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When Nakshatra goes out for a coffee with his mother, they’re both on the look-out for cute men.


Web artikel voor Love Matters een website van Radio Netherlands Worldwide op 16 mei 2013

When Nakshatra goes out for a coffee with his mother, they’re both on the look-out for cute men. “Do you fancy that guy?” she’ll say.

Things haven’t always been this way. Growing up in a village, he became aware of his feelings aged 16. A year later, after a move to Mumbai, he told his parents he was gay. His mum said she wished he was dead.

Nakshatra Bagwe (23) is a filmmaker and actor

I was 16 when I sat down in an Internet café and typed the words “I am a boy and I like boys” into Google. Until then I’d never heard of the term ‘gay’ and had no clue what it meant.

My teenage years were spent in a small village in Maharashtra. When I was 16 I first started noticing that I had strong feelings for a boy I knew. It was more than a feeling of friendship. I did everything to be close to him. I studied his moves and wanted to be his best friend. It confused me, because I’d never felt like this about a girl.

Without telling my parents anything about my feelings, I left our village. I needed to discover myself. And I realized that a village without internet or even electricity wasn’t the place where I would find my answers.

It was a relief to find out there was a word for how I felt. In Mumbai I discovered there were more people like me. I had never minded feeling different. Being gay made sense in a way because of my rebellious nature. But I wasn’t sure at all about how my parents would feel.

My dad, being a banker in a small village, was perceived as a god. And my mum, with a background in politics, was never afraid to give her opinion. It wasn’t going to be easy to tell them.

It took me a year to sit down with my parents over dinner and tell them about my preference for men. Thought I felt nervous, I also felt that they loved me enough not to throw me out of the house. I had kept the secret long enough, it was time to get this burden off my back.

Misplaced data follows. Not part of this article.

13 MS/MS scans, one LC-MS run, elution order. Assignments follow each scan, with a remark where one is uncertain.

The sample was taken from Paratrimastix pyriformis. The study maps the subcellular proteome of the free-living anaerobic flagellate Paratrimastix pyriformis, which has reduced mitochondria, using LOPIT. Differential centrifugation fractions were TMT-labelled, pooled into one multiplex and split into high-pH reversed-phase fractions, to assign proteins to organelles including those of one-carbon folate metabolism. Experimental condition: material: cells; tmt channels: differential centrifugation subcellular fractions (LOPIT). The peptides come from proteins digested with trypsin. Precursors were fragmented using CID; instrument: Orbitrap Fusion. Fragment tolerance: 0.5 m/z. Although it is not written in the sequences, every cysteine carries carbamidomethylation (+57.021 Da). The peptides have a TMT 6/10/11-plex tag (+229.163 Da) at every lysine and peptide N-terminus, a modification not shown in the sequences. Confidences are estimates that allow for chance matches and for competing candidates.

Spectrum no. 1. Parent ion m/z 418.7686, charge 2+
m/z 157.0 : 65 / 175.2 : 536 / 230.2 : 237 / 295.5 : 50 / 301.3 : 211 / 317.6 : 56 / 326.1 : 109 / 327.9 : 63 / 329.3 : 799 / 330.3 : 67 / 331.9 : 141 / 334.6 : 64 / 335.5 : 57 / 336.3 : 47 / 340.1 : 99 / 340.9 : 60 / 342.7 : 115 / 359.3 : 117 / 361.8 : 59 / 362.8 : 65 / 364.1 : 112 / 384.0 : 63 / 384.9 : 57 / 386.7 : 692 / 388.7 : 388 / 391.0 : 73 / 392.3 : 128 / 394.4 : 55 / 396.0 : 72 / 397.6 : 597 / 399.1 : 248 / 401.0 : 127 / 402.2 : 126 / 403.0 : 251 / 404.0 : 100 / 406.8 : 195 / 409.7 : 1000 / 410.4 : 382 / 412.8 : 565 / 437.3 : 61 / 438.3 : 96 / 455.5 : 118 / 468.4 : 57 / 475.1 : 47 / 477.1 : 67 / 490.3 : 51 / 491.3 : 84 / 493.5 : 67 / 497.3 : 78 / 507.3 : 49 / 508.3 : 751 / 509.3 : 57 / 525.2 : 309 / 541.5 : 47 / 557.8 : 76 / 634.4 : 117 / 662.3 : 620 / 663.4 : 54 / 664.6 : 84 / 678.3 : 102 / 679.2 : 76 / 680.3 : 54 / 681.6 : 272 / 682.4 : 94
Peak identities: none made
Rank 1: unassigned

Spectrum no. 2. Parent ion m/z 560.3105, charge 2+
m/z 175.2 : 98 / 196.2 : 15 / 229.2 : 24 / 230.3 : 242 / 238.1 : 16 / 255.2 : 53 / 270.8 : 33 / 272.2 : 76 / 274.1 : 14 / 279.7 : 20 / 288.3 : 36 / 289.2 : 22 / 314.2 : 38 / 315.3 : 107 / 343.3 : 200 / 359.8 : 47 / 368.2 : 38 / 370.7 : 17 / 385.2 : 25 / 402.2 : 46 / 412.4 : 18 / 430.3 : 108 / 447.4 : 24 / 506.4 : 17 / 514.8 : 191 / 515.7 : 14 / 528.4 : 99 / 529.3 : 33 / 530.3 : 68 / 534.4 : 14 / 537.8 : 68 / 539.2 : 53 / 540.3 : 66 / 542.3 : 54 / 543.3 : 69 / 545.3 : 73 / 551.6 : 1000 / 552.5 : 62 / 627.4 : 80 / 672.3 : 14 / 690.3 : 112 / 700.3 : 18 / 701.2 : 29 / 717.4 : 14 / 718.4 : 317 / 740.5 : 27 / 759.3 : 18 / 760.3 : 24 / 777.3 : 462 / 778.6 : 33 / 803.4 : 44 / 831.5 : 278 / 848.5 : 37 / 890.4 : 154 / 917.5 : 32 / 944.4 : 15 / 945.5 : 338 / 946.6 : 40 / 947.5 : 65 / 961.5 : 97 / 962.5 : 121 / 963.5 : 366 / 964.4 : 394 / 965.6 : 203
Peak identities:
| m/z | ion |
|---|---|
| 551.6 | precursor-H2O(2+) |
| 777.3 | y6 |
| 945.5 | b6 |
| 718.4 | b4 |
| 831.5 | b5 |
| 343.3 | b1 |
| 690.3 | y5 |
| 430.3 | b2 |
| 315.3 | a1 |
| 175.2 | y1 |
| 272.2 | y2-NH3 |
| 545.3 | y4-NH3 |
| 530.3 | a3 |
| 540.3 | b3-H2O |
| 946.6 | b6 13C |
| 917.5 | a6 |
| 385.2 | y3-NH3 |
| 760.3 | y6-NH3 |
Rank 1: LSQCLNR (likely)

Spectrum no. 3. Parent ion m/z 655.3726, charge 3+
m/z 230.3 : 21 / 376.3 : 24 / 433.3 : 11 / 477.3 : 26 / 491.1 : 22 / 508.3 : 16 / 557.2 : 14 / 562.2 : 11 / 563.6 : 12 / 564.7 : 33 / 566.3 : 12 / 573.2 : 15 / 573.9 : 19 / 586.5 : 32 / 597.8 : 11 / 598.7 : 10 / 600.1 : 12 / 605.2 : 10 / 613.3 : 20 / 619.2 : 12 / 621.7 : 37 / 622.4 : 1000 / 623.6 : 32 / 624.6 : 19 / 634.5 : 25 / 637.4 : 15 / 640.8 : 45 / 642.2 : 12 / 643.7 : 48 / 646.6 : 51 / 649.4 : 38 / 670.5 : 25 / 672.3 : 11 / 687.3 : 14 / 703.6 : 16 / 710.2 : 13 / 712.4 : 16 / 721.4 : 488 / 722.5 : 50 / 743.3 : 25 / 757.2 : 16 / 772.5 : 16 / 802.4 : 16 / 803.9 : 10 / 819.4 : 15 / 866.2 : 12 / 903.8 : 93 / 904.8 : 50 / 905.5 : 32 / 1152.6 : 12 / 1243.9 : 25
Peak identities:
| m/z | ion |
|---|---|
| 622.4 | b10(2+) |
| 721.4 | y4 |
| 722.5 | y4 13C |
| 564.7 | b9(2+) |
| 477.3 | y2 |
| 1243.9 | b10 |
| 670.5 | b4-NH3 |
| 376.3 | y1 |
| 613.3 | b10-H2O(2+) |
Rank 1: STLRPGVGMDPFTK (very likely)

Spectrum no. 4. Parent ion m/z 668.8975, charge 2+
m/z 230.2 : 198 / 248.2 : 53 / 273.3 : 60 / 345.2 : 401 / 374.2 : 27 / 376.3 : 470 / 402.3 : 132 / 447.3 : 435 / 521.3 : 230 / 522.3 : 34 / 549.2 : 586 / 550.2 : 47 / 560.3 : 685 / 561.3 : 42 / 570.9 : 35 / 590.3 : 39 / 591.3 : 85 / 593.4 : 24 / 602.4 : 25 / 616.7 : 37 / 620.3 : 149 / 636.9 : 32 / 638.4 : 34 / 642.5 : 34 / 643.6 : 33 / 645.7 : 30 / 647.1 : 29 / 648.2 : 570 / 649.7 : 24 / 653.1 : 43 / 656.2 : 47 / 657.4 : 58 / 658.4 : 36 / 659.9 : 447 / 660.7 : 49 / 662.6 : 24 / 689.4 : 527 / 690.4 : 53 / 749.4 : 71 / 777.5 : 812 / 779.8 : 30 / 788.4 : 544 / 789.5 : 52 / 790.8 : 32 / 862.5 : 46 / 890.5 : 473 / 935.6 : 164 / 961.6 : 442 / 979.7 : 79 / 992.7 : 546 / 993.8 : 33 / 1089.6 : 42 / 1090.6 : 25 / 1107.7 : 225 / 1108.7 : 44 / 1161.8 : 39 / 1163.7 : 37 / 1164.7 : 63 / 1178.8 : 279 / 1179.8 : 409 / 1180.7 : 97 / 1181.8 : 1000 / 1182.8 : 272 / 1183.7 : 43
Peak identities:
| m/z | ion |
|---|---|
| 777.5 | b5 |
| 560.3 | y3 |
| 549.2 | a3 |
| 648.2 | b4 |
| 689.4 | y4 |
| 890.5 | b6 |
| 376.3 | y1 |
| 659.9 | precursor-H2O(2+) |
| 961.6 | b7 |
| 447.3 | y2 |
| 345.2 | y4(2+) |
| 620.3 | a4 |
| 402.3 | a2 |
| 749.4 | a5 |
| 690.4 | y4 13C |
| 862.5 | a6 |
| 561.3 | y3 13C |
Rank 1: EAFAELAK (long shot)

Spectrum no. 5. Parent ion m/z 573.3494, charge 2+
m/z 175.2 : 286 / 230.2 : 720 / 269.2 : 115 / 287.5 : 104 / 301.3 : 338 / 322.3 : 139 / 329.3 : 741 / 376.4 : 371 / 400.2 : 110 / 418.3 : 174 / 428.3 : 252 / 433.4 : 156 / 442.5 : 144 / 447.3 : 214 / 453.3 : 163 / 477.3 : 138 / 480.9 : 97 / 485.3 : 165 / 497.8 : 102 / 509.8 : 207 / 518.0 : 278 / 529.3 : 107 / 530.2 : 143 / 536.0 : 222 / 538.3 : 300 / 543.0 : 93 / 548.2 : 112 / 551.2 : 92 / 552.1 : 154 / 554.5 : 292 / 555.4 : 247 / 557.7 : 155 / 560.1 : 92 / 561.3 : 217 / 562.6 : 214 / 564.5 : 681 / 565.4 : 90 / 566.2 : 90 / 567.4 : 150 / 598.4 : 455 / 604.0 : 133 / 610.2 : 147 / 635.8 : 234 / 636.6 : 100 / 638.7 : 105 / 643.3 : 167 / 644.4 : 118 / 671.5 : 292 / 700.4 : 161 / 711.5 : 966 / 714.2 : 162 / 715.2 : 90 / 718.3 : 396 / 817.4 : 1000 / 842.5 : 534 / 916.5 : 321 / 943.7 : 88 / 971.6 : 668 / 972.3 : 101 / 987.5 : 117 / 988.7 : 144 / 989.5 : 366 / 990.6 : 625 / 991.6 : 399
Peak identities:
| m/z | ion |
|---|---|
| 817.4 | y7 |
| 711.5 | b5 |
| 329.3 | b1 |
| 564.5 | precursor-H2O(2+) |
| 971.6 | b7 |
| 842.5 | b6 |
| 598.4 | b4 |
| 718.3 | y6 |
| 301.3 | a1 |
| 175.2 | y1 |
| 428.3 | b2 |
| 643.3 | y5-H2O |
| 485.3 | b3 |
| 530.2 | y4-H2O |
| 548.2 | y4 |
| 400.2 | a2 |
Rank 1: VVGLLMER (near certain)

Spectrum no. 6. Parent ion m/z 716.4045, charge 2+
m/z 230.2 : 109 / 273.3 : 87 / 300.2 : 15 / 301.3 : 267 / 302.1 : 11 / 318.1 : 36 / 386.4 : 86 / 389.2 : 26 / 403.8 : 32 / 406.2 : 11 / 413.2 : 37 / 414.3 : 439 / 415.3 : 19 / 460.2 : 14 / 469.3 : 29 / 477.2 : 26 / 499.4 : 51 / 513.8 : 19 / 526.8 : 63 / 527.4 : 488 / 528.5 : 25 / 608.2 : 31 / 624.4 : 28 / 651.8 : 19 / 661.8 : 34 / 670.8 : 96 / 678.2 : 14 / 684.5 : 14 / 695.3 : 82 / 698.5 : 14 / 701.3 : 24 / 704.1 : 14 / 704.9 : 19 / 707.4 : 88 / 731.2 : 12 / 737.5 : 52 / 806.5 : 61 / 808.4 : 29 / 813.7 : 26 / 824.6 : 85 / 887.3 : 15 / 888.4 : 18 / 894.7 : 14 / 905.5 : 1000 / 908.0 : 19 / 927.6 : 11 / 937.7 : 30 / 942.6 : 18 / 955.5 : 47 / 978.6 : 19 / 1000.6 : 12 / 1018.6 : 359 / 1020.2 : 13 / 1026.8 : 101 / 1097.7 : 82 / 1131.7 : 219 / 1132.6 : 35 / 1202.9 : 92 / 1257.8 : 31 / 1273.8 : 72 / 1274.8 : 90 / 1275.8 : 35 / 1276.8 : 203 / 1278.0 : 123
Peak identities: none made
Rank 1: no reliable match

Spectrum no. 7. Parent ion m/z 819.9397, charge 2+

Sadness and relief
I said, “I like boys” and everyone stopped eating. My mum’s first reaction was harsh. “Why didn’t you die when you were born?” she said.

We never finished that dinner, everyone got up. I locked myself in my room and cried. But to be honest, it wasn’t only out of sadness. I felt relieved too, because I had finally told them the truth.

I was right, my parents didn’t kick me out of the house. But they never spoke about it either. They wanted me to focus on my studies, they said, and left me alone. We did make one agreement. I wouldn’t publicly be gay until I’d finished my studies. I think deep down they hoped I was going through a phase and would grow out of it.

A year before I was allowed to be publicly gay I broke the promise. Asia’s first LGBT flashmob was hosted in Mumbai. I love to dance and just had to be a part of it. Because of my skills they gave me a spot to dance in the front row, dead centre. The next day India’s largest national newspaper ran a big colour picture of the flashmob with me standing at the front. I was officially out of the closet now.

Last year I produced a short movie about what it’s like to be gay in India. The movie won an award at an international movie festival. The night I came home with my trophy my mother was waiting for me. In the same dining room where I had my coming out five years before, she told me how proud she was of me.

By Devi Boerema

Photo: Nakshatra Bagwe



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